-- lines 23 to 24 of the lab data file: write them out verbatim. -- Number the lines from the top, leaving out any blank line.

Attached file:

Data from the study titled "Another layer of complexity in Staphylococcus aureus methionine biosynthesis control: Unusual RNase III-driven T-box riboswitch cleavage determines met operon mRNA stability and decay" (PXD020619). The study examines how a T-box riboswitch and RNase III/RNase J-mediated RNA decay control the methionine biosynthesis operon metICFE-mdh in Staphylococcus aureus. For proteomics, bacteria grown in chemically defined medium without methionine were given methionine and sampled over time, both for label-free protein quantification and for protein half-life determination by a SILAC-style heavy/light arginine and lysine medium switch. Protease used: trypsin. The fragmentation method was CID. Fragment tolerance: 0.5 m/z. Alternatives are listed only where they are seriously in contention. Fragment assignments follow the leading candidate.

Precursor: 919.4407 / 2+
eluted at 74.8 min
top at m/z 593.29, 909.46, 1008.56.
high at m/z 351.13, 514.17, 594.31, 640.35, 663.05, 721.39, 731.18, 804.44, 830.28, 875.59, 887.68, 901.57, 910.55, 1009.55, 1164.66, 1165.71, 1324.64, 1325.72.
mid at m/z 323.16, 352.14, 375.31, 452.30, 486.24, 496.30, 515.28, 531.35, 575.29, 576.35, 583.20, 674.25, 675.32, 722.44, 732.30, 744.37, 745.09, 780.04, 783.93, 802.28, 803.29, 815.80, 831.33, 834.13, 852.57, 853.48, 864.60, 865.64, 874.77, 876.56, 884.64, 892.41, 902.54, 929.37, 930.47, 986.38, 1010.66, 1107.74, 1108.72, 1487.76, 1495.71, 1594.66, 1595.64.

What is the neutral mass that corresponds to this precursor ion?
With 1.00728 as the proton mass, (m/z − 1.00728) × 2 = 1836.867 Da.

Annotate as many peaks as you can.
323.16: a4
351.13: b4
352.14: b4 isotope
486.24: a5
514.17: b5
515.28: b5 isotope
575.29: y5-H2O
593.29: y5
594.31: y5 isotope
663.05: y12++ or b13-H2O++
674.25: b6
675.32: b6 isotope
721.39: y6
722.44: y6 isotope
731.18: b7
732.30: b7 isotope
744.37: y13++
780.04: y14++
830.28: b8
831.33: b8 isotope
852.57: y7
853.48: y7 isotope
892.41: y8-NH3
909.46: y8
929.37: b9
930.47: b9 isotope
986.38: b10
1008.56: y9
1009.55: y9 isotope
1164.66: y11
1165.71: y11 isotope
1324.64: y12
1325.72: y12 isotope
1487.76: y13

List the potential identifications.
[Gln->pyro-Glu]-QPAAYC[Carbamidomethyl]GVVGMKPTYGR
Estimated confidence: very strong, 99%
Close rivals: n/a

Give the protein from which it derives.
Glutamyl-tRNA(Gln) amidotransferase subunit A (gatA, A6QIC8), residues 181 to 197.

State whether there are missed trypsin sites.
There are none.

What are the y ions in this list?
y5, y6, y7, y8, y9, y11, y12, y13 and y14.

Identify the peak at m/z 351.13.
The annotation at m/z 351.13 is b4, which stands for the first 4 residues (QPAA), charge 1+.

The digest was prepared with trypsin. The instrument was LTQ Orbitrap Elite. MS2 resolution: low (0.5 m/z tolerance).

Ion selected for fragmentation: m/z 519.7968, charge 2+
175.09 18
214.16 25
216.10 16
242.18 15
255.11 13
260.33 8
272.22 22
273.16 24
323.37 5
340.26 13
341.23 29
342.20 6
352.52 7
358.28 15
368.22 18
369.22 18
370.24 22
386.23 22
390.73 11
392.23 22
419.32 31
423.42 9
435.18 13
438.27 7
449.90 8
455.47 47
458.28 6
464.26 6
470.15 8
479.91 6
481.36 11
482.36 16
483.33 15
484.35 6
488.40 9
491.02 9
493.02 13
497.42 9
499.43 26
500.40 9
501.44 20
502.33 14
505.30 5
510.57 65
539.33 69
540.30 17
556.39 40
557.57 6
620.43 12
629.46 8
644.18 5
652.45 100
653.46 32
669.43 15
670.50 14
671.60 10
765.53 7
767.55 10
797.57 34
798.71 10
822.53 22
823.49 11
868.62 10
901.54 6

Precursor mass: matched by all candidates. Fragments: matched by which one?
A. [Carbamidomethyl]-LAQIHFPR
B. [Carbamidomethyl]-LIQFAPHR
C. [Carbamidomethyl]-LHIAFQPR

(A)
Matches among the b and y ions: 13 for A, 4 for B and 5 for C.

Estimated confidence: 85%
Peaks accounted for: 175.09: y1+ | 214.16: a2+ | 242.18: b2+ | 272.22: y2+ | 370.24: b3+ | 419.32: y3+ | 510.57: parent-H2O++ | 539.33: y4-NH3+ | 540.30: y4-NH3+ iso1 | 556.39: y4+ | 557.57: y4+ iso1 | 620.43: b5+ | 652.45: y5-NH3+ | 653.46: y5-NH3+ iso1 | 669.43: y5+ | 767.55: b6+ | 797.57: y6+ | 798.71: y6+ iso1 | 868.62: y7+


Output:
722.44: y6 isotope
731.18: b7